I don't know what to think or feel about this. Have I sacrificed enough? Can someone please tell me what a CMO in the Pac. Northwest should expect in a technology start up?
Please help.

posted on Thursday, December 13, 2007 at 3:02 PM by Sydney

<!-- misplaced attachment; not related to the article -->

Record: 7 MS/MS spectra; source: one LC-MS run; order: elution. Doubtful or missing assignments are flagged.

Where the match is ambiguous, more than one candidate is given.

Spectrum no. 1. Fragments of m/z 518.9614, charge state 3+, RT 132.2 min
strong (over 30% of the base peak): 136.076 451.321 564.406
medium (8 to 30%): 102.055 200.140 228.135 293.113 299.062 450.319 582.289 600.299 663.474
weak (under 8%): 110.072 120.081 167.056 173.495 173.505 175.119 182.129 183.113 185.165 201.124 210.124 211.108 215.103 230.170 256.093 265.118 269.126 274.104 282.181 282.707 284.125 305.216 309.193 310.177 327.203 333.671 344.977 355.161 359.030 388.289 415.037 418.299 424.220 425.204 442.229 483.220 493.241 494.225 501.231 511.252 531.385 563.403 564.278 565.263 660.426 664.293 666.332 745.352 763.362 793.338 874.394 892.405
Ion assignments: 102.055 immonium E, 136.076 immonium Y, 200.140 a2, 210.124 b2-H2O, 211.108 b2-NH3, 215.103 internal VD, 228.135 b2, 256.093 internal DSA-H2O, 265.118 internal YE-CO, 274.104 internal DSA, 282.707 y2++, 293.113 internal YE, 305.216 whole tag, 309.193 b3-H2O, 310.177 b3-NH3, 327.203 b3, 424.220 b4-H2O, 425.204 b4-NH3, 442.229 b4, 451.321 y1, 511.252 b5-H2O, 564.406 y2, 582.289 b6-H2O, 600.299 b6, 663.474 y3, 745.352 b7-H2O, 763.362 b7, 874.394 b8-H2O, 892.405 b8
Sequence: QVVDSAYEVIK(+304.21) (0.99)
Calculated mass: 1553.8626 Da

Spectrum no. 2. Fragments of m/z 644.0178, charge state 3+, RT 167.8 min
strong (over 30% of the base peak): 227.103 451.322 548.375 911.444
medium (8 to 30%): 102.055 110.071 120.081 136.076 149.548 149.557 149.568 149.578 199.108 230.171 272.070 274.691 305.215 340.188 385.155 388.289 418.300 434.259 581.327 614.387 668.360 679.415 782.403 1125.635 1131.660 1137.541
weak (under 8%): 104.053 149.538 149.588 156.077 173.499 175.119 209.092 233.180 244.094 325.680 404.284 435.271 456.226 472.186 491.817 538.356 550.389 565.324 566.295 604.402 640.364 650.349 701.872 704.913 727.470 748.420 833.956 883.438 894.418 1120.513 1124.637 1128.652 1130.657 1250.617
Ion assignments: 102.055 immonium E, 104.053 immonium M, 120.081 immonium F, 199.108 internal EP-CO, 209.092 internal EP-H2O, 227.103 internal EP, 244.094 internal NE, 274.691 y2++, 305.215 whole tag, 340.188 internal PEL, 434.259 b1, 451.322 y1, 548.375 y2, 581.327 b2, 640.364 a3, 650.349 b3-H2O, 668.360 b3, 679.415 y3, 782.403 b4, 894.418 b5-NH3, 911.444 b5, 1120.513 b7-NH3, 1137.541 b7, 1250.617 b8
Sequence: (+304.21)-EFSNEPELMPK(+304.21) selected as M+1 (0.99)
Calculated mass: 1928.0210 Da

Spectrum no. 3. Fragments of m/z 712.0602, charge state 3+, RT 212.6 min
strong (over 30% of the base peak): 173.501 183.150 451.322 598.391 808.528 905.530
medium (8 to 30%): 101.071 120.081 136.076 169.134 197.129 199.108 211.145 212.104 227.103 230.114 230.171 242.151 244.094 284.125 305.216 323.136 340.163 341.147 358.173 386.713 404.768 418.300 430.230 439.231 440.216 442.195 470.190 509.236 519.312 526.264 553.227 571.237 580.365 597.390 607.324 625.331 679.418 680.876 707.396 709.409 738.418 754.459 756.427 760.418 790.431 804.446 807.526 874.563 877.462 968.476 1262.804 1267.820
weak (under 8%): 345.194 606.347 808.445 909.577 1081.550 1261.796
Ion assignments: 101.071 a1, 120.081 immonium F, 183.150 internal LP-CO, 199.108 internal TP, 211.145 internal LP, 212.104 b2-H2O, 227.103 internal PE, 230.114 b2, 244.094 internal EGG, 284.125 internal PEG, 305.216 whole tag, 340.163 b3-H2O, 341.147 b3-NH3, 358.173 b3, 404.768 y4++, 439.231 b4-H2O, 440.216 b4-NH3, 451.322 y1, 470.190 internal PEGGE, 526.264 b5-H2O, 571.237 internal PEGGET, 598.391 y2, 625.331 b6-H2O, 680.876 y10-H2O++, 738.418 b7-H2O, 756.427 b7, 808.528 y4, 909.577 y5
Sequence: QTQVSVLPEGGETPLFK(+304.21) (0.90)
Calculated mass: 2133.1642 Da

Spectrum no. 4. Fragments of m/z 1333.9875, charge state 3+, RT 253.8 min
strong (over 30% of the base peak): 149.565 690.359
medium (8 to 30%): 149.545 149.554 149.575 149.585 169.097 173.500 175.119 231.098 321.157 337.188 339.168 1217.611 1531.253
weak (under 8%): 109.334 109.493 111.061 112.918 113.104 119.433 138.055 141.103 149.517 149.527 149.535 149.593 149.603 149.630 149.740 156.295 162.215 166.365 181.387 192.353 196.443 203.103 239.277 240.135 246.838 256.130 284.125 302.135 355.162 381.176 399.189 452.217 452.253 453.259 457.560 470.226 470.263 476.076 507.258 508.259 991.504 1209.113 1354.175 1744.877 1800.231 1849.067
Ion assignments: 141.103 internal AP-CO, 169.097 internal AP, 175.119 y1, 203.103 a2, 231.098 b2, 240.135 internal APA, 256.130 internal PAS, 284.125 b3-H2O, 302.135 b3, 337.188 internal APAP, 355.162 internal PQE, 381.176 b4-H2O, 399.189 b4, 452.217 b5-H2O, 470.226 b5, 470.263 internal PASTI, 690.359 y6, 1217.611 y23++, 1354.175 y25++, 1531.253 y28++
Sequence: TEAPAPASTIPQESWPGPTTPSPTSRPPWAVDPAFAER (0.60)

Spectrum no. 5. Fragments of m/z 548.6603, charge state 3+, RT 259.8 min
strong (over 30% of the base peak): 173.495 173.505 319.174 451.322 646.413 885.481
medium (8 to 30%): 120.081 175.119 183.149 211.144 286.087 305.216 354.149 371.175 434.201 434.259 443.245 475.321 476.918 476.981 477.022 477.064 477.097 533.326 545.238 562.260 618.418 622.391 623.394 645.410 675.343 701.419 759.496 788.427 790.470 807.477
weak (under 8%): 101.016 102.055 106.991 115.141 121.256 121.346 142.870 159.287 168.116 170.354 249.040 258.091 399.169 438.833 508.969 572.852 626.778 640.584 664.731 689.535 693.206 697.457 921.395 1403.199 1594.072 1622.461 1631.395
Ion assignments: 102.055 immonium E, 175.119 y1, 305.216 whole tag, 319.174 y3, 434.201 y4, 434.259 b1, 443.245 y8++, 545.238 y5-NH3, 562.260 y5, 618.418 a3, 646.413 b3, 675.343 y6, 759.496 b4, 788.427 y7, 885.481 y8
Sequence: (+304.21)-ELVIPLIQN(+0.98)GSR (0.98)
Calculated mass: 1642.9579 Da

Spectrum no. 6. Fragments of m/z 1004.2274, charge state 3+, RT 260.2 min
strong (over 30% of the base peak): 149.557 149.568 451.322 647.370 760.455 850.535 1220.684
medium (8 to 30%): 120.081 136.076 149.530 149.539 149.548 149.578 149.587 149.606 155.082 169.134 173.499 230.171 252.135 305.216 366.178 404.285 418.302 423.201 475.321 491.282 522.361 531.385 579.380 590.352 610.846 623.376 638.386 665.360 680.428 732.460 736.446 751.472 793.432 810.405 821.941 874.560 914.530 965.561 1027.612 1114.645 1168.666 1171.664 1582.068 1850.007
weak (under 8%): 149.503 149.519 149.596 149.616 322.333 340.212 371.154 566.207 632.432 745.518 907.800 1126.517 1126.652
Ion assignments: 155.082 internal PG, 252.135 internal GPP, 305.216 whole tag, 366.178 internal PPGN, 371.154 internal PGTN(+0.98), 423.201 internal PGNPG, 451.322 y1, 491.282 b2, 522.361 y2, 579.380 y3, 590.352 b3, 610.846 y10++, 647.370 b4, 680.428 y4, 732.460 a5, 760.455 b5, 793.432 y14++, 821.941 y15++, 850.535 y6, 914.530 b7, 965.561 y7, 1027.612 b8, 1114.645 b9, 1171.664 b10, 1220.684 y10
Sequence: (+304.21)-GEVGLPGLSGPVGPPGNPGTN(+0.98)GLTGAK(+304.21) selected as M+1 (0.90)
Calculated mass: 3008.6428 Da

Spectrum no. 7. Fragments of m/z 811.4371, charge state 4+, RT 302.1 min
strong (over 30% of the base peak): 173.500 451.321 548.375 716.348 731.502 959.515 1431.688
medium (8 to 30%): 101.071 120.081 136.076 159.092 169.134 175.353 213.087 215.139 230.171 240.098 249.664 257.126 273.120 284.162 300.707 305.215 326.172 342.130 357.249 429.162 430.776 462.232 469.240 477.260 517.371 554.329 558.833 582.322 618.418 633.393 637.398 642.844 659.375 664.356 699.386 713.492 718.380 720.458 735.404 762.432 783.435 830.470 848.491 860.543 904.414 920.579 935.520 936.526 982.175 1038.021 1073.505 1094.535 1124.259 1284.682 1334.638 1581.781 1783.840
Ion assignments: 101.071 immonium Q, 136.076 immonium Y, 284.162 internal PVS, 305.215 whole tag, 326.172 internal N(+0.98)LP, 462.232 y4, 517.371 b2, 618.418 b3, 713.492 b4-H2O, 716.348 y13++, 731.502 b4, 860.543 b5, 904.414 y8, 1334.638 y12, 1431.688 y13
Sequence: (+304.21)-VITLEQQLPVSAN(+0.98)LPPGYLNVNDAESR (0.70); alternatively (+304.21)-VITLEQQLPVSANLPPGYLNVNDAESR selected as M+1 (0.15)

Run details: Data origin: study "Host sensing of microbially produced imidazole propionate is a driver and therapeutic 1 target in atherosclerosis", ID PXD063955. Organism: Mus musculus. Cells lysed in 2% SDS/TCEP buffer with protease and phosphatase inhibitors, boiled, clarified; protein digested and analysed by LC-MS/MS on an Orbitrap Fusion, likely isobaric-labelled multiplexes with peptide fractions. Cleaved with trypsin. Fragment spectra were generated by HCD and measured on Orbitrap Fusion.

It's not good. My answer: run, as fast as you can. This deal stinks from head to toe, and here's why: 1) You say you're an exec hire, but you don't really mention the position. If you are truly being hired as an exec., you should be being hired BECAUSE of your experience and the opinions you bring with you. That's the whole point. If someone is hiring drones, that's different. But hiring an exec with no intention of listening to them reeks of inexperience, poor judgement and a low chance of success. 2) "The founder is a very young man who has never ran a company and spent time in the military." Doesn't matter if he's the smartest guy on the planet. He needs execs with experience to make his company work. At some level he knows this, but there is clearly a disconnect (see previous point). Young guy, no experience, and a huge attitude are HUGE red flags. 3) "don't question my judgement, I want it done this way. When we are up and operating, you can run your department any way you like, but right now I want everything done my way." Then he should do it himself. Oh, wait, he can't. That's why he hired you. Seriously, this guy sounds like a nightmare and has no clue what he's doing. 4) "So what does a person do with this kind of personality?" I've hit this in three companies I've worked for. There are only two outcomes: the person concerned was sidelined and eventually removed from day-to-day operations at the company, or the company failed. It was that simple. His whole approach is nonsensical, and again, reeks of inexperience and an out of control ego. "That leaves me feeling with the impression that any time I want to consider other options, I have a battle to look forward to. " Yup. And a temper tantrum. And other behavior befitting a 2 year old. 5) "One other important aspect here, is that we had agreed upon salary, but I have no contract yet (keep in mind I am an employee, not founder or partner). The last time we spoke, the founder indicated he wanted to seek less funding (to maintain more control) and if I would consider what I was willing to sacrifice in terms of salary" This is bullshit, pure and simple. Startups usually pay less than established companies, but they offset the risk with equity. Sounds like you aren't seeing much of a share (a real first exec hire should be in the range of 1-5% of the equity in the whole company) and you're not getting the salary either. What the hell is in it for you? You are taking a LOT of risk by joining a startup (and I LIKE startups). It's not just the lower income, stress and lack of security, it's the opportunity cost too. Lets say you join this company, work hard for 3 years and it crashes hard. If you are this guy's parrot for that time, and it ends badly, you're not going to want to promote that to future employers. At the same time there's the loss of salary and experience you could have gained in another position. This guy can't have his cake and eat it too. The fact that he is unexpectedly reneging on an earlier conversation is also a HUGE CLUE that you should run and not look back. 6) "will have been working without salary for 4 months or 5 until funding is secured." Okay, now you're scaring me. As someone that has been actively raising money on several occasions, I can tell you that it NEVER takes 4-5 months. Think 12-18 months from when you get your shit together. If he hasn't decided how much to raise and doesn't have an exec team in place, he's at square 1. 4-5 months is a joke. You will NOT see a paycheck within that timeframe. 7) "I don't know what to think or feel about this. Have I sacrificed enough?" I'm going to go out on a limb here and say that I think you haven't had a lot of startup experience. It sounds to me as though you've been offered a title that's caught your attention. But it's not real. Titles are largely meaningless in a startup. Doubly so when the guy with control makes it clear that he won't share. I'm starting my second company, have worked for two other startups and done two startup-like turnarounds. This founder sounds like a royal ass. He wants you there so he can claim he has execs on the team, but he has no respect for your opinion. Not only that, he's putting no skin in the game (equity) and renegotiating things that have already been decided (salary). Frankly, unless the company has revenue, it's odd that he would even commit to a salary in the first place. This sounds like an utter nightmare. It doesn't matter how good a startup's idea is. No idea survives being let out in the wild without getting changed. Good changes happen when there is a team that pulls together. In a startup, everything revolves around the team. Any investor worth a damn will say the same thing. Seriously, if you knew about the Titanic before it sailed, and knew the most likely outcome, you wouldn't really get on board, would you? Yes, this really sounds THAT BAD.